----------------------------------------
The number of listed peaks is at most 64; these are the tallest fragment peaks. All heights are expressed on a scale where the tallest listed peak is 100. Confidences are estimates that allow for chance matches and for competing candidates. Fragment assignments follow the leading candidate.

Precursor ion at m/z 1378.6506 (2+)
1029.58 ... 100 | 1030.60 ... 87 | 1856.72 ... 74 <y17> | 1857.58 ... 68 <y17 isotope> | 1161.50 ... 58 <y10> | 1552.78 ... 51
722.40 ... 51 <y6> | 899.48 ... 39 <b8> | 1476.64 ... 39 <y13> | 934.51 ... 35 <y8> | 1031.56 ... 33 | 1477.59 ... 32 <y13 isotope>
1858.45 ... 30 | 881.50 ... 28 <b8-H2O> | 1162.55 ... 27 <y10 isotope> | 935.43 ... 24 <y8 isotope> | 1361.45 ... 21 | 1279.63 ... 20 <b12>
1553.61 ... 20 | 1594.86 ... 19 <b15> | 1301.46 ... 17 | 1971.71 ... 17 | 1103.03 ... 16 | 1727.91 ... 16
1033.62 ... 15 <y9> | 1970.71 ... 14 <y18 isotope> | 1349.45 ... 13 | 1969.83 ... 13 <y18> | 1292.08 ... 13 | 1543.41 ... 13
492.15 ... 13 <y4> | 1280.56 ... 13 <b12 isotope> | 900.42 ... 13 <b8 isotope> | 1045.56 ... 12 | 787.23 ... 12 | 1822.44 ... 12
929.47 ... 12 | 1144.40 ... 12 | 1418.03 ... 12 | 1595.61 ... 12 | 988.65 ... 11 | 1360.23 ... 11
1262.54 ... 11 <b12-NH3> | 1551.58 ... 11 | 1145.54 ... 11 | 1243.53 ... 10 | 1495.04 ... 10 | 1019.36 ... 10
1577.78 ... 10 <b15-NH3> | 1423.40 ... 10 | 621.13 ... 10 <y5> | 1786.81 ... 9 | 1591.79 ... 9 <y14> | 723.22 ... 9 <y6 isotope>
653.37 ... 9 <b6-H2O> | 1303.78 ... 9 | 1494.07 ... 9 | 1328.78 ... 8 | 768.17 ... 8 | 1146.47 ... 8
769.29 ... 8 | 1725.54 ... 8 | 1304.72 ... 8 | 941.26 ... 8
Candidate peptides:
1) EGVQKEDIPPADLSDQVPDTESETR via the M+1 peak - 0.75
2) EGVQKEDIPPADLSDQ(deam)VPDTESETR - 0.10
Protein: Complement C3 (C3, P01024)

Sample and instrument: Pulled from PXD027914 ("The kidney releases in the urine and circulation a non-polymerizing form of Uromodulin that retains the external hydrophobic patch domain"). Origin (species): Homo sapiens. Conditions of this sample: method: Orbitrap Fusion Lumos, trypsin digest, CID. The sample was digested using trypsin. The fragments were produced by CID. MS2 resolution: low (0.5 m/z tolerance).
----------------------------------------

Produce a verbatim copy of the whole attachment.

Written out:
The number of listed peaks is at most 64; these are the tallest fragment peaks. All heights are expressed on a scale where the tallest listed peak is 100. Confidences are estimates that allow for chance matches and for competing candidates. Fragment assignments follow the leading candidate.

Precursor ion at m/z 1378.6506 (2+)
1029.58 ... 100 | 1030.60 ... 87 | 1856.72 ... 74 <y17> | 1857.58 ... 68 <y17 isotope> | 1161.50 ... 58 <y10> | 1552.78 ... 51
722.40 ... 51 <y6> | 899.48 ... 39 <b8> | 1476.64 ... 39 <y13> | 934.51 ... 35 <y8> | 1031.56 ... 33 | 1477.59 ... 32 <y13 isotope>
1858.45 ... 30 | 881.50 ... 28 <b8-H2O> | 1162.55 ... 27 <y10 isotope> | 935.43 ... 24 <y8 isotope> | 1361.45 ... 21 | 1279.63 ... 20 <b12>
1553.61 ... 20 | 1594.86 ... 19 <b15> | 1301.46 ... 17 | 1971.71 ... 17 | 1103.03 ... 16 | 1727.91 ... 16
1033.62 ... 15 <y9> | 1970.71 ... 14 <y18 isotope> | 1349.45 ... 13 | 1969.83 ... 13 <y18> | 1292.08 ... 13 | 1543.41 ... 13
492.15 ... 13 <y4> | 1280.56 ... 13 <b12 isotope> | 900.42 ... 13 <b8 isotope> | 1045.56 ... 12 | 787.23 ... 12 | 1822.44 ... 12
929.47 ... 12 | 1144.40 ... 12 | 1418.03 ... 12 | 1595.61 ... 12 | 988.65 ... 11 | 1360.23 ... 11
1262.54 ... 11 <b12-NH3> | 1551.58 ... 11 | 1145.54 ... 11 | 1243.53 ... 10 | 1495.04 ... 10 | 1019.36 ... 10
1577.78 ... 10 <b15-NH3> | 1423.40 ... 10 | 621.13 ... 10 <y5> | 1786.81 ... 9 | 1591.79 ... 9 <y14> | 723.22 ... 9 <y6 isotope>
653.37 ... 9 <b6-H2O> | 1303.78 ... 9 | 1494.07 ... 9 | 1328.78 ... 8 | 768.17 ... 8 | 1146.47 ... 8
769.29 ... 8 | 1725.54 ... 8 | 1304.72 ... 8 | 941.26 ... 8
Candidate peptides:
1) EGVQKEDIPPADLSDQVPDTESETR via the M+1 peak - 0.75
2) EGVQKEDIPPADLSDQ(deam)VPDTESETR - 0.10
Protein: Complement C3 (C3, P01024)

Sample and instrument: Pulled from PXD027914 ("The kidney releases in the urine and circulation a non-polymerizing form of Uromodulin that retains the external hydrophobic patch domain"). Origin (species): Homo sapiens. Conditions of this sample: method: Orbitrap Fusion Lumos, trypsin digest, CID. The sample was digested using trypsin. The fragments were produced by CID. MS2 resolution: low (0.5 m/z tolerance).